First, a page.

IN PURSUIT OF MULTI-ETHNIC FEMINIST SIGNS AND THEIR TRANSLATIONS IN LITERARY FEMINISM: THE CASE OF THE COLOR PURPLE BY ALICE WALKER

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Number of pages: 233-257
Year-Number: 2021-38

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Abstract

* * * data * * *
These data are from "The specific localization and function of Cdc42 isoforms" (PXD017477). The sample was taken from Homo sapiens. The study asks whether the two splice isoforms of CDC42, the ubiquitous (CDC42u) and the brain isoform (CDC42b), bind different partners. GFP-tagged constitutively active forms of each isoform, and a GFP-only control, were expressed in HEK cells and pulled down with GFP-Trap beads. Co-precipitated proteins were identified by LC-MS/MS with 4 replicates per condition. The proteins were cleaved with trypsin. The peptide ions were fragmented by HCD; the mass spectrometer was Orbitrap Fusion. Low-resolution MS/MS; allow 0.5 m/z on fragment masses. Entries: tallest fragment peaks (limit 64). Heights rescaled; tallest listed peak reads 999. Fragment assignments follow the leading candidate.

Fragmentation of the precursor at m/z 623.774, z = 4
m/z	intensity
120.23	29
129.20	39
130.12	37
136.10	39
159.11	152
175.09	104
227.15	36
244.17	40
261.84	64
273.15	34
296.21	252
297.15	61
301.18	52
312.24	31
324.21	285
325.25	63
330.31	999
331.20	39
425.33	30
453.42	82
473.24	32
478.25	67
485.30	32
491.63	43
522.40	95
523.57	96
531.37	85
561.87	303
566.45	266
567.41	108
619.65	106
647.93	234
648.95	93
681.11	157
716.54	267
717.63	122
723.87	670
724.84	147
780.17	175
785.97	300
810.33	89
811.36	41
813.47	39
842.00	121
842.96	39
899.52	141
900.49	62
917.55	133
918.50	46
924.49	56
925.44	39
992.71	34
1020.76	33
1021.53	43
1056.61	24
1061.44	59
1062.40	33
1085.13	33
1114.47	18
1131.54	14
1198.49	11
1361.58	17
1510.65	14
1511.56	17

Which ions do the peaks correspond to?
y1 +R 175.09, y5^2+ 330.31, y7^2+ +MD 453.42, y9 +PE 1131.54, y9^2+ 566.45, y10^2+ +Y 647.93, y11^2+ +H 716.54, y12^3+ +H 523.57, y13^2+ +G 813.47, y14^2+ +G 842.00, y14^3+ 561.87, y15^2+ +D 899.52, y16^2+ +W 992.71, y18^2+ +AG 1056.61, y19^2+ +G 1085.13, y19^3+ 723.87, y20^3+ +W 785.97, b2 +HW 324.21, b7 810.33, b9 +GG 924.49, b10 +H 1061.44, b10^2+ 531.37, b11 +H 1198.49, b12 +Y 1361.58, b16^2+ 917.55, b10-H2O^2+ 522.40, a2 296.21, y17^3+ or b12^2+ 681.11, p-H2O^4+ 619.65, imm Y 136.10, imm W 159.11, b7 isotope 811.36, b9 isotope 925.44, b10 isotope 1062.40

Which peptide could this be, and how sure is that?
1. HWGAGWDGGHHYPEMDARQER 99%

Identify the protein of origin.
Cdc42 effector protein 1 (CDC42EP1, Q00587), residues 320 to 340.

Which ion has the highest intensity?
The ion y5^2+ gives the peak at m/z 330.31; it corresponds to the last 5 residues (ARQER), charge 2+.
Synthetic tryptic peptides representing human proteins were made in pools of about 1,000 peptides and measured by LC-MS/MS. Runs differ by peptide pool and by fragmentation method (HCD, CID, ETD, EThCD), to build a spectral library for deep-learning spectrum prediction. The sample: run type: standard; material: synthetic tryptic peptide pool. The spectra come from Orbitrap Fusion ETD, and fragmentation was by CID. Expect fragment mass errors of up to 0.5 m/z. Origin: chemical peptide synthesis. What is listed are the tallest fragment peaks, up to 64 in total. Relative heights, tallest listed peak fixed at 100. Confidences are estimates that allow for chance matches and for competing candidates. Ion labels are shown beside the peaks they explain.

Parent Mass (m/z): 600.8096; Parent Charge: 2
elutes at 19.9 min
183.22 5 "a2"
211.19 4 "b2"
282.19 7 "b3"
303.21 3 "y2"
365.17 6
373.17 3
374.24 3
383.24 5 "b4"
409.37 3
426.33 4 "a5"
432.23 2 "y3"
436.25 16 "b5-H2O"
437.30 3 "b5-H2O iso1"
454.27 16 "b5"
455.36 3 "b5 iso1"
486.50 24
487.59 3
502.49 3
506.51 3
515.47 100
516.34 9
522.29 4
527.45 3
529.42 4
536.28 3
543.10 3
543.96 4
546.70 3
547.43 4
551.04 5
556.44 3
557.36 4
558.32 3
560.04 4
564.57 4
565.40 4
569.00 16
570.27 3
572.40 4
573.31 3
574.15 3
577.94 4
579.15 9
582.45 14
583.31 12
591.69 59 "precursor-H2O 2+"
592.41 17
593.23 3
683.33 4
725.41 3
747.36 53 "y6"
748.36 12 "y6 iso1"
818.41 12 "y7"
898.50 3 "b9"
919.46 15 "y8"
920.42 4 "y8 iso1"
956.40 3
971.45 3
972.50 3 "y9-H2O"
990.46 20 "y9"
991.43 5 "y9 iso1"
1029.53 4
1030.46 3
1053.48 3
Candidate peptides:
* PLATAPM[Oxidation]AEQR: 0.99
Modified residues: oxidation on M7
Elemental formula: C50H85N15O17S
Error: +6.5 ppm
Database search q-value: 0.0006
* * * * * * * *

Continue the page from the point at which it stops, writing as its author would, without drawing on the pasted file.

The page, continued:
Social hierarchy can simply be defined as a term involving the supremacy of specific parties over “others”. Specifically with the onset of industrialization, social hierarchy came to be exercised as a norm within societies. This type of hierarchy results from the factors like economy, ruling power, race, or gender that cannot be regarded as universal parameters but rather as socially constructed categories. As a result of the socially constructed dualities like “rich vs. poor”, “strong vs. weak”, “educated vs. uneducated”, or “male vs. female” in societies, certain groups of individuals are placed in one end point of the spectrum as “otherized” or “o(u)t[h]ermost”. Multi-ethnic feminism has arisen as a resistance against these types of duality categories enforced by the patriarchy. This study aims at analyzing the multi-ethnic feminist signs in the literary text entitled The Color Purple by Alice Walker (1983). Following the analysis of the text from multi-ethnic feminist perspective, its Turkish translation is evaluated based on Öztürk Kasar’s (2021) “systematics of designification in translation” that consists of nine levels of designification showing degrees of meaning transformation on the original sign(s). A total of 37 contexts are analyzed based on three main themes in multi-ethnic feminism, namely gender-based oppression, race-based oppression, and social norms-based oppression. The analysis results show most of the contexts are translated without any meaning transformation. On the other hand, in cases of meaning transformation in the target text, the feminist signs are found to be rendered through more severe or less violent signs based on the type of meaning transformation. The deliberate use of a non-standard source language as an indicator of the acknowledgment of various potentialities by the author is translated into standard Turkish use in the target text, which can also be thought as wiping-out of the meaning in terms of language use.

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